This month’s ‘Cut out and keep’ is brought to you by Lindsay Rees, Head of Social Care Content for Skills for Care partner Quality Compliance Systems (QCS), the leading provider of content, guidance and standards for the social care sector. She looks at the important topic of workforce planning in the context of residential care, crucial in ensuring the right staffing levels are available to meet service users’ needs.
In the complex world of social care, there are many variables to consider when developing an effective workforce plan. It can be challenging, but here is some guidance, much of it gleaned during my 17 years working as a senior leader in adult social care.
Before you can start your workforce planning, you need to understand dependency, which varies over time and can change dramatically. The slow creep of increase in needs is often something that is difficult to capture and deal with.
Ask yourselves the following questions: How much time does it takes to meet the needs of the people you care for? Do you assess this regularly? Are you confident that the level of care being charged for is appropriate for the level of care being given?
If the care needed regularly exceeds the hours planned, then only so much can be absorbed. Care becomes rushed, needs are not met, staff feel like they are failing, and team morale will rapidly decrease.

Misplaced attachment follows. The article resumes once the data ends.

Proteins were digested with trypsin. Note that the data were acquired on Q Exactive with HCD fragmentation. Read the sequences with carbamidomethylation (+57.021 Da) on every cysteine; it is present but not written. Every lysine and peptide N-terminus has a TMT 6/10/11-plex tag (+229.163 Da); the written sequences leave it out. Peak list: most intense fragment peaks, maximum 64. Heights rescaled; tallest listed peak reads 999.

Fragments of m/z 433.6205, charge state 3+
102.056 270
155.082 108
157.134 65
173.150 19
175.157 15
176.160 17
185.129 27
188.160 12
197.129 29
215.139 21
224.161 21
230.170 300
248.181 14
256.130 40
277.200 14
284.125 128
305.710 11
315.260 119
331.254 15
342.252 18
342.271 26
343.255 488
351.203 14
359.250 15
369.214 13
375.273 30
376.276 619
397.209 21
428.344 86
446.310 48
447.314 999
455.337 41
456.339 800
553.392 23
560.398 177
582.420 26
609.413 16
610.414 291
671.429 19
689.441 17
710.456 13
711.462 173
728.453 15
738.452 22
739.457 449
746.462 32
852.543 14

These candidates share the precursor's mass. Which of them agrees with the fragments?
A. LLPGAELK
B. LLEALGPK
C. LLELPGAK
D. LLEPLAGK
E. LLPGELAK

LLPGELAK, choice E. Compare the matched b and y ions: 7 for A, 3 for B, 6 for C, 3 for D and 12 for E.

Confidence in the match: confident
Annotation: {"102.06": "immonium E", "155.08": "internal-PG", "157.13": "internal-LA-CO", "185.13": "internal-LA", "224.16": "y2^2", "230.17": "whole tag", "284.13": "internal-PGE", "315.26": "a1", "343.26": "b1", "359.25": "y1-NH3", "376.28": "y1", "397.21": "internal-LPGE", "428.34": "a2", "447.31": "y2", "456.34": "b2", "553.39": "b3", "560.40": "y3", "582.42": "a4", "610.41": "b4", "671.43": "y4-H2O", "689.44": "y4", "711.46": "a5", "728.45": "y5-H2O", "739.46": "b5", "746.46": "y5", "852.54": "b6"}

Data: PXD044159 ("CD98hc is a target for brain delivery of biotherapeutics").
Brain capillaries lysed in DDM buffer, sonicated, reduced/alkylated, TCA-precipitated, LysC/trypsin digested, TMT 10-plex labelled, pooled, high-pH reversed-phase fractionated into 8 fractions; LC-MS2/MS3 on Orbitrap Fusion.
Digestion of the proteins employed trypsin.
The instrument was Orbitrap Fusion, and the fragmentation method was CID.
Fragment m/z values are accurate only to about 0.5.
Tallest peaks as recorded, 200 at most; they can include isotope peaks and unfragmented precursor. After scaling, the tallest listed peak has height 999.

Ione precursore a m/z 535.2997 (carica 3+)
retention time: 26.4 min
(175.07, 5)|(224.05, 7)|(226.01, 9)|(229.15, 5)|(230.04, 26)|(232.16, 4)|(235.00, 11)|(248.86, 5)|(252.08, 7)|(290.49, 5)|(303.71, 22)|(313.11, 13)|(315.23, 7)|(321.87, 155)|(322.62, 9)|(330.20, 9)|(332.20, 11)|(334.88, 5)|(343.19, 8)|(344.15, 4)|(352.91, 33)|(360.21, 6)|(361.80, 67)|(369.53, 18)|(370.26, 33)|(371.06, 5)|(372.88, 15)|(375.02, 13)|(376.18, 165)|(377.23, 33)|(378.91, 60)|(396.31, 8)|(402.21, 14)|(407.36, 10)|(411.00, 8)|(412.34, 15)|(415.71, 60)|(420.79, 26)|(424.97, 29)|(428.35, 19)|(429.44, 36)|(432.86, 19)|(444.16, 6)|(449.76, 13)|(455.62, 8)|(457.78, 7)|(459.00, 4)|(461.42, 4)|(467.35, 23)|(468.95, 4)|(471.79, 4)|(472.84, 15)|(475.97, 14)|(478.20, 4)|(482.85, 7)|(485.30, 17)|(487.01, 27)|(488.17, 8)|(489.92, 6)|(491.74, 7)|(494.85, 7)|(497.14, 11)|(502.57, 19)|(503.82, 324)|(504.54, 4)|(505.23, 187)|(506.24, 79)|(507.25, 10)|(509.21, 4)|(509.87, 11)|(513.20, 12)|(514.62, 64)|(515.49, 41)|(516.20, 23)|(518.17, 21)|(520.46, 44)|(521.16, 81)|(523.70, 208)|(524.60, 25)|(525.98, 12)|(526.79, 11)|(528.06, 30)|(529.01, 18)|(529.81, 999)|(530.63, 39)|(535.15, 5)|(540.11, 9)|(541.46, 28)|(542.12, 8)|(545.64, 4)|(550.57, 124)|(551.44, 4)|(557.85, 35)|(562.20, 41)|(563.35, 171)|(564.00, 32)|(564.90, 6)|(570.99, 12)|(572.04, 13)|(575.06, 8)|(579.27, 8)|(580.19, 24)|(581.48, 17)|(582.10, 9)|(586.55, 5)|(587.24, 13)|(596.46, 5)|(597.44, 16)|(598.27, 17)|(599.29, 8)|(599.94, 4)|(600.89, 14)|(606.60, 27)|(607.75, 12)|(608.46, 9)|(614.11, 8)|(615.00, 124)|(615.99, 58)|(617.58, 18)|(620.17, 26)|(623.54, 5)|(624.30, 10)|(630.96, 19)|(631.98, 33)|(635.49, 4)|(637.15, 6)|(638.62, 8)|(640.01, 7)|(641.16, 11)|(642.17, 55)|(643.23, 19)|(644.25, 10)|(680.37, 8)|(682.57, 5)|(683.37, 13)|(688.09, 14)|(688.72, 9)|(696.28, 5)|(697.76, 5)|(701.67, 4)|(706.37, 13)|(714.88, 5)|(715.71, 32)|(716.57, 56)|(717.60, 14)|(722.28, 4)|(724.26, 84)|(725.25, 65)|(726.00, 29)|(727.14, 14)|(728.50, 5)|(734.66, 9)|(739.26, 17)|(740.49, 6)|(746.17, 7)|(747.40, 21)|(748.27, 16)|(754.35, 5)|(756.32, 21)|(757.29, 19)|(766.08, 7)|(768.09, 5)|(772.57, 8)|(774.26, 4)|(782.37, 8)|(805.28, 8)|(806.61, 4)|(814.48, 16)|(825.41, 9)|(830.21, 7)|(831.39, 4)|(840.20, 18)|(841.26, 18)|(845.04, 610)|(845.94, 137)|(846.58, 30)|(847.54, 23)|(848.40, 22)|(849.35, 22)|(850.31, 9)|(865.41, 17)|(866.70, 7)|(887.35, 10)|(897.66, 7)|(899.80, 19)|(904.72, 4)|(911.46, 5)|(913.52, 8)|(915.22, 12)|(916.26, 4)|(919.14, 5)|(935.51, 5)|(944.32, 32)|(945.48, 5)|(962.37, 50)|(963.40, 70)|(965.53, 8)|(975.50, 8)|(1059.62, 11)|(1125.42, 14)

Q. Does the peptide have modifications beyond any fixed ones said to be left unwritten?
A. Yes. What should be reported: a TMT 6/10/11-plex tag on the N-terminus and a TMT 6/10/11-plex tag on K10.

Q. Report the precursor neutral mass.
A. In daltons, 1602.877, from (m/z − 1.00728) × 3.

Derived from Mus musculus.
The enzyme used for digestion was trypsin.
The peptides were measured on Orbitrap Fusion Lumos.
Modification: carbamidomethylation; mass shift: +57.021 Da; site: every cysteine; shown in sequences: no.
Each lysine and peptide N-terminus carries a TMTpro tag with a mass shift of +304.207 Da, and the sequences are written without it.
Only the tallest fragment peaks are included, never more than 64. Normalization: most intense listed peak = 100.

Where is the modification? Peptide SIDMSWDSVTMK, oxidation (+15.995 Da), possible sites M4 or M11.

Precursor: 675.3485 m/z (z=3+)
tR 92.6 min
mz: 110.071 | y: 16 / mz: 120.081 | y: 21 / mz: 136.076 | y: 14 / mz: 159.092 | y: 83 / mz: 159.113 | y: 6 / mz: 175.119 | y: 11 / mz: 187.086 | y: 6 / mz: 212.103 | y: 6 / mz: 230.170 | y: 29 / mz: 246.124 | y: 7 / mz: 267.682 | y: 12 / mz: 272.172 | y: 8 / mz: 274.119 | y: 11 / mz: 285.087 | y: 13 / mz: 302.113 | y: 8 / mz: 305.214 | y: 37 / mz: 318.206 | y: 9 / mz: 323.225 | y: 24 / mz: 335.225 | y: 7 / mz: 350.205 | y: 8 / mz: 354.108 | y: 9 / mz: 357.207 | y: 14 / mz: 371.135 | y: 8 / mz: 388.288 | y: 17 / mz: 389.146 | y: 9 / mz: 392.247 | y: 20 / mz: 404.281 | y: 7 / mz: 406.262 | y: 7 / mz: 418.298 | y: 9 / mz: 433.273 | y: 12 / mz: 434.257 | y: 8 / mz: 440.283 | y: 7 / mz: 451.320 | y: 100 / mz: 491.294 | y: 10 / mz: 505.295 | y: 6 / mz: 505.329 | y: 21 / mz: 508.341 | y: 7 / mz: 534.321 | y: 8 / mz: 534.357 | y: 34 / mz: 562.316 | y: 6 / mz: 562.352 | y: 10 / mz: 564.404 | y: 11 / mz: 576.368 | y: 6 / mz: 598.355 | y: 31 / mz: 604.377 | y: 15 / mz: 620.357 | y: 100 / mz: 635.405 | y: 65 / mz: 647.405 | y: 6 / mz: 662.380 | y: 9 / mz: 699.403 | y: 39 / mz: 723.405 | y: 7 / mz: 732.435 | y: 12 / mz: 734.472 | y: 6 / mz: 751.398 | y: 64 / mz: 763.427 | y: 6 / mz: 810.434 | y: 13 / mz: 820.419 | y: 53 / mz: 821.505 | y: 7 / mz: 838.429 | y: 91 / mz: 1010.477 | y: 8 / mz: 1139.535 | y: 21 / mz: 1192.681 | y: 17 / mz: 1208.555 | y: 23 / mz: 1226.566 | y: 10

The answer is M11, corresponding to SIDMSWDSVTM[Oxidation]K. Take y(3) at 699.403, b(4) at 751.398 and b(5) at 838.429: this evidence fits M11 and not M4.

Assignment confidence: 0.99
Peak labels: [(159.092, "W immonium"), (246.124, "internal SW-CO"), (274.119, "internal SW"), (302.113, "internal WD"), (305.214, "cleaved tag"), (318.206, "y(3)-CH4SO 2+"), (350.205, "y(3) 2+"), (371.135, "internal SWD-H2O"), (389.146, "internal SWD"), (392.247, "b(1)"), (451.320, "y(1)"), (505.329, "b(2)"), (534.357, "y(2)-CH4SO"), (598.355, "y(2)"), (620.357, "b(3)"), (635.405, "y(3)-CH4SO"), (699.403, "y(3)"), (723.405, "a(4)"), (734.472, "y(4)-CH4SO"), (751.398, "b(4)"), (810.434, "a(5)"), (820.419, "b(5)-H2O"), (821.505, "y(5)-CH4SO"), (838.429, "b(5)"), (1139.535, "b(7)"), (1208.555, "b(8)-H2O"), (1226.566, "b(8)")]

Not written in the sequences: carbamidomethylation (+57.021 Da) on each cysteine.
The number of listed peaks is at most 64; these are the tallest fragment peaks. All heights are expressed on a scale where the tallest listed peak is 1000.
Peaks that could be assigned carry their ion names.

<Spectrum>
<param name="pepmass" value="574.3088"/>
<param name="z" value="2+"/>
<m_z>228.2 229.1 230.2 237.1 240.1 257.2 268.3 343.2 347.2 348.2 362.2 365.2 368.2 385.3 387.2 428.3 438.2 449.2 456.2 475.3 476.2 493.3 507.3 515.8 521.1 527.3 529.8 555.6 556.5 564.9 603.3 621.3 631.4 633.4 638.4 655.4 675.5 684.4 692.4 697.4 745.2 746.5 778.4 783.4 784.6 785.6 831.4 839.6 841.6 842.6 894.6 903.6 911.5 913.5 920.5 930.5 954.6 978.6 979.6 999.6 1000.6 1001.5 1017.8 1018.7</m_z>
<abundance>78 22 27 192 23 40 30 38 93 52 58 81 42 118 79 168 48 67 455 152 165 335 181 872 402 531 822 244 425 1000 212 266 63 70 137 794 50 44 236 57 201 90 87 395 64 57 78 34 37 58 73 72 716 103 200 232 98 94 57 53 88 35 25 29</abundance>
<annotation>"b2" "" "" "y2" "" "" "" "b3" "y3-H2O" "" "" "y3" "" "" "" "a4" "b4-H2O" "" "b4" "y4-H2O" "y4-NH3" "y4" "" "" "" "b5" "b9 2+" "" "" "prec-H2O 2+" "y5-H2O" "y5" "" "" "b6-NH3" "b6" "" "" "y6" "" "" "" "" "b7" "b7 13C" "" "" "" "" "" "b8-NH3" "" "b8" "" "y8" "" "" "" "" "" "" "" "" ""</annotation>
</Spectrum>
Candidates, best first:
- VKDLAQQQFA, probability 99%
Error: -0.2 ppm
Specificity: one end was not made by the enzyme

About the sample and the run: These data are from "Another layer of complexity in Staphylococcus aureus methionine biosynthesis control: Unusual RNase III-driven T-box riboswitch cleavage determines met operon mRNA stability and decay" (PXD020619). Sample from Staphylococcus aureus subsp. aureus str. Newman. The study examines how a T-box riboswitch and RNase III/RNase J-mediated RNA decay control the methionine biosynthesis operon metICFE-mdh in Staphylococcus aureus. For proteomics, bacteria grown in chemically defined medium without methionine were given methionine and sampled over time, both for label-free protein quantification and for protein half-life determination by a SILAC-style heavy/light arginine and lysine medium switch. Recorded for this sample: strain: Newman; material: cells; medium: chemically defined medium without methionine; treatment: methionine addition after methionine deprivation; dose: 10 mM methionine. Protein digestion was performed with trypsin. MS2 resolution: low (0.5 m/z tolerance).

Dependency should be an ongoing process, reviewed at least monthly or when an individual’s condition changes. Consider the following for each individual service user:
■ How many staff members are needed to support them with washing and dressing?
■ How long does washing and dressing take each day?
■ What equipment is needed to support the service user’s needs?
■ Does the service user need assistance with comfort/hygiene during the day and night? How often do they need help in a 24-hour period, and how long does each episode of assistance take?
■ Can they be left alone in their room or in communal areas without supervision or monitoring? How much one-to-one time is required to support their needs?
■ Do they need assistance with eating and how long does this take?
■ Do staff need support with management of risk of falls, or can they manage this independently? Is assistive technology in place for immediate response?
■ Do they have specific needs that take more time? If so, are specifically trained staff available to support them?
■ Does the service user need significant emotional support and interaction?
2. Establishment hours